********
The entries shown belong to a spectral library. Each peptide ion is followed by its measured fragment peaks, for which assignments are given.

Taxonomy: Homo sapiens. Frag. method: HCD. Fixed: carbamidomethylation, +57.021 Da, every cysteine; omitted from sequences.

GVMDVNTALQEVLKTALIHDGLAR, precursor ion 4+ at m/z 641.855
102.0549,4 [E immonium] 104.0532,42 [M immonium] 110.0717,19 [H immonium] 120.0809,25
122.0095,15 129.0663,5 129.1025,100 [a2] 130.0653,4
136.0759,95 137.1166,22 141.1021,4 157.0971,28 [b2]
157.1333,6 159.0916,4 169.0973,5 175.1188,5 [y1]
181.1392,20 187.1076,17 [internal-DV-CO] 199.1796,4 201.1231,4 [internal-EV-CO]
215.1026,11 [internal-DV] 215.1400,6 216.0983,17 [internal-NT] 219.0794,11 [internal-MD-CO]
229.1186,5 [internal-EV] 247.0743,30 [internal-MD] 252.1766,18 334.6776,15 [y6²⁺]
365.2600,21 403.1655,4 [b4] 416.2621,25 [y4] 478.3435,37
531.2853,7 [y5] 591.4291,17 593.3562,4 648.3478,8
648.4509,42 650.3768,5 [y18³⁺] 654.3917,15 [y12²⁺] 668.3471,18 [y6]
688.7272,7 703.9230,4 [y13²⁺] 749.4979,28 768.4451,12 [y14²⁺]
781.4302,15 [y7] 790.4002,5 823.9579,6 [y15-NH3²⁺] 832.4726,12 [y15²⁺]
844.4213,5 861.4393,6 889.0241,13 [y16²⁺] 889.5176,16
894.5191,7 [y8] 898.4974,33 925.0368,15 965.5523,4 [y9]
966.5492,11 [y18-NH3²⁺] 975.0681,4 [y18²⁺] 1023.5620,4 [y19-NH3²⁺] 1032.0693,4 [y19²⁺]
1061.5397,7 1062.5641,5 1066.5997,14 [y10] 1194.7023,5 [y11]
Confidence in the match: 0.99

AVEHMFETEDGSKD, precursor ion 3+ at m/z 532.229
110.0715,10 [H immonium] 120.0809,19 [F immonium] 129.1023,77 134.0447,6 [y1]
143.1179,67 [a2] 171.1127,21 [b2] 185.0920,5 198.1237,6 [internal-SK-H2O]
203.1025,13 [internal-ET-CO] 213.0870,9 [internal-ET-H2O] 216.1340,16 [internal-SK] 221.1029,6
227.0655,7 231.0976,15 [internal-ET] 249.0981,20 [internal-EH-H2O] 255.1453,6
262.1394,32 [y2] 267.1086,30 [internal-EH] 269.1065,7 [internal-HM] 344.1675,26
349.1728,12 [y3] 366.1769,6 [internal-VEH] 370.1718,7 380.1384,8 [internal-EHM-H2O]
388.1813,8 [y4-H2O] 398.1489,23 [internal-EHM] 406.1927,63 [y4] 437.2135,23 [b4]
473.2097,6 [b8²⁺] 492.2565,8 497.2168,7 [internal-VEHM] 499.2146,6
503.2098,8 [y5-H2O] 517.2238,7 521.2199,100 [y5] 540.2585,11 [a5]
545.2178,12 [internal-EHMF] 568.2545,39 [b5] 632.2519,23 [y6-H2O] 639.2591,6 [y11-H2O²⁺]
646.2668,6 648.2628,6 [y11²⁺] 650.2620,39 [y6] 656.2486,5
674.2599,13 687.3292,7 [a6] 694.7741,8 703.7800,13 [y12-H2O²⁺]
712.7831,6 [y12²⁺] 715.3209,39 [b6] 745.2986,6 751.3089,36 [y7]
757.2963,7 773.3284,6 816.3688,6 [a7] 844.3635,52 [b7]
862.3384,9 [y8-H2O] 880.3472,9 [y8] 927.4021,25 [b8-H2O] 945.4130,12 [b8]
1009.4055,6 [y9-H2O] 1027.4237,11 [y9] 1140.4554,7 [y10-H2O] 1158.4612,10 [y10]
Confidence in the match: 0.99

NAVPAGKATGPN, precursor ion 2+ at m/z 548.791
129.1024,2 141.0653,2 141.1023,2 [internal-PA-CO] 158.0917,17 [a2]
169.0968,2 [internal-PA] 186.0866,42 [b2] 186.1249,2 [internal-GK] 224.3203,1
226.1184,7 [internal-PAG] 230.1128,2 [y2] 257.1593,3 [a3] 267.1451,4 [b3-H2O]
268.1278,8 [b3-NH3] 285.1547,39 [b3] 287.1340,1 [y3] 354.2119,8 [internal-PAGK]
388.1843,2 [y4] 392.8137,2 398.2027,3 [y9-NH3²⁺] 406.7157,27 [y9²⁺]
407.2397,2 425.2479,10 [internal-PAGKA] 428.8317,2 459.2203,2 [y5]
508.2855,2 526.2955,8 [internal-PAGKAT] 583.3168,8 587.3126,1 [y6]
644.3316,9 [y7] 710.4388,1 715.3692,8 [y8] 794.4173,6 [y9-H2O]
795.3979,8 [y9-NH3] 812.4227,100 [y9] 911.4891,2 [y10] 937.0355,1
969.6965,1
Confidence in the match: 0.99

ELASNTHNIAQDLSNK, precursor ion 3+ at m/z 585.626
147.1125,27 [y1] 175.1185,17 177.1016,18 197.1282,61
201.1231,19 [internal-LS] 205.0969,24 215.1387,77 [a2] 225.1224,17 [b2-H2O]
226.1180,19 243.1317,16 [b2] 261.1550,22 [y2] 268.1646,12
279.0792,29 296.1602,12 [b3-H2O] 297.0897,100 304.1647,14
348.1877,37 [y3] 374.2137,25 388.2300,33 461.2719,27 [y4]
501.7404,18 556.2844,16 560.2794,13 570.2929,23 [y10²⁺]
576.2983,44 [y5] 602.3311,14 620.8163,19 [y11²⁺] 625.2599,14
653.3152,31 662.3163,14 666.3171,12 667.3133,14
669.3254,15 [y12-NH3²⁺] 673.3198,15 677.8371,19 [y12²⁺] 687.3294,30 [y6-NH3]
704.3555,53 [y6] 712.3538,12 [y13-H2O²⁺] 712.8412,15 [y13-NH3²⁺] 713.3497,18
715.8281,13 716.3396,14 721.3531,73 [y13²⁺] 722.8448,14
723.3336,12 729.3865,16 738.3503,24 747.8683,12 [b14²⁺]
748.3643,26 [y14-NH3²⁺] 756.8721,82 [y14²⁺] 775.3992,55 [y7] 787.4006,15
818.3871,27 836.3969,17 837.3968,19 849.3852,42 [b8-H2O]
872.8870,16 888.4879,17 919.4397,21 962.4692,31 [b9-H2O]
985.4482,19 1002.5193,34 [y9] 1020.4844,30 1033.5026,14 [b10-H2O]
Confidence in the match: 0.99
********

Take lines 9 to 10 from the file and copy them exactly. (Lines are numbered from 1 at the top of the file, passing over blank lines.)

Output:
215.1026,11 [internal-DV] 215.1400,6 216.0983,17 [internal-NT] 219.0794,11 [internal-MD-CO]
229.1186,5 [internal-EV] 247.0743,30 [internal-MD] 252.1766,18 334.6776,15 [y6²⁺]